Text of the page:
You could be planning to go away for a few days or a few weeks – you still might panic before and during your time off or even end up working, ruining your well deserved holiday. It’s understandable that you care about your business and clients, but you too need some worry-free time off. And with a little prep and trust in other people, you should be able to plan and get everything ready before you go:
1. Finish off what you can
Allow yourself plenty of time to complete as many of your projects as possible. If you can’t, consider delegating these to a team member or a freelancer who has the relevant skills and expertise, and most importantly – someoneone you trust.
Let your clients and team know that you will be taking time off well in advance so they can prepare for your absence. Brief them in detail about where you are with projects, who will be taking over your projects – if that’s the case, and let them know what to do in case of emergencies. It’s good to offer to be on call if needed, but you don’t want everyone to be calling you with any small issues that could emerge while you are away,
3. Take advantage of automation
With a variety of automation tools available, it’s possible that your absence will hardly be noticed. We put together a list of some helpful tools that could help with automating your daily activities:
- 20 social media management tools for small businesses
- 10 email marketing tools for small businesses
- 10 marketing automation tools for small businesses
- 23 free online resources for your small business
4. Delegate to a team member or a freelancer
Having someone you trust who can replace you while you are away will not only give you a peace of mind but also helps to keep clients happy, without the risk of losing any new work that might come your way during your holidays.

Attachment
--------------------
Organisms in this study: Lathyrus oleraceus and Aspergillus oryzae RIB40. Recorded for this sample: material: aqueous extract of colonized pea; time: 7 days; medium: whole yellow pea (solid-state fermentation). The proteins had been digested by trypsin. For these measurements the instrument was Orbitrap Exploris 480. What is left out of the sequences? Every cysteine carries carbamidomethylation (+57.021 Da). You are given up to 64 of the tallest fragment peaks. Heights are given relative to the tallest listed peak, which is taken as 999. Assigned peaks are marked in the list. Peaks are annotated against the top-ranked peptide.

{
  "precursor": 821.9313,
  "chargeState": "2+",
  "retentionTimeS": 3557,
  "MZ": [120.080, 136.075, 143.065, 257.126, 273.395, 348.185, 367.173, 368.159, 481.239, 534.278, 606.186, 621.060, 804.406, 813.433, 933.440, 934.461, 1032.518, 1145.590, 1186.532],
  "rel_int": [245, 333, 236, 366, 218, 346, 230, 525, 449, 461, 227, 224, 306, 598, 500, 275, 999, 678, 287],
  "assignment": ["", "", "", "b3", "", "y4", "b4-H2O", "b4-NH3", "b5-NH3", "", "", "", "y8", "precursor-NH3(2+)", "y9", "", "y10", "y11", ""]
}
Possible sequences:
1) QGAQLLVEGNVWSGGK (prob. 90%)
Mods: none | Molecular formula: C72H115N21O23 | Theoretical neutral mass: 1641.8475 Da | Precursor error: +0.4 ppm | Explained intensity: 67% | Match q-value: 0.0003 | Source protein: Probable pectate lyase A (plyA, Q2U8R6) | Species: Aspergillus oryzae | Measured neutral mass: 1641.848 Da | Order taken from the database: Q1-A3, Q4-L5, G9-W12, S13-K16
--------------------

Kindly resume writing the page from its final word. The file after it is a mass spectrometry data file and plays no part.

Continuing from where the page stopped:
5. Turn off notifications
You don’t want emails and notifications popping up on your phone while you are trying to enjoy some time off. Turn off all notifications and if you can, eliminate time on your business social media profiles. It requires a great level of discipline, but if you can, try to only check your email once a day, during a specific time so you can forget about it all before and after.
6. Set up your out of office
It’s important to keep your email senders informed that you are not available to respond to their email instantly. In your out of office notification mention who is the best person to respond in your absence and your return date. If it’s urgent, your delegated person could help with any enquiries, otherwise you can deal with the emails once you return.
7. Pick a quiet (-ish) time
It’s easier said than done, but if you can, try to plan your holiday around a time when you are likely to be less busy or when your clients are more likely to be off as well. It could be the case that you will need to pack and go at a much shorter notice or if you go away during the obvious holiday times, it might cost a bit more – but if you are worried about work it’s worth it to give you the peace of mind and time and space to relax.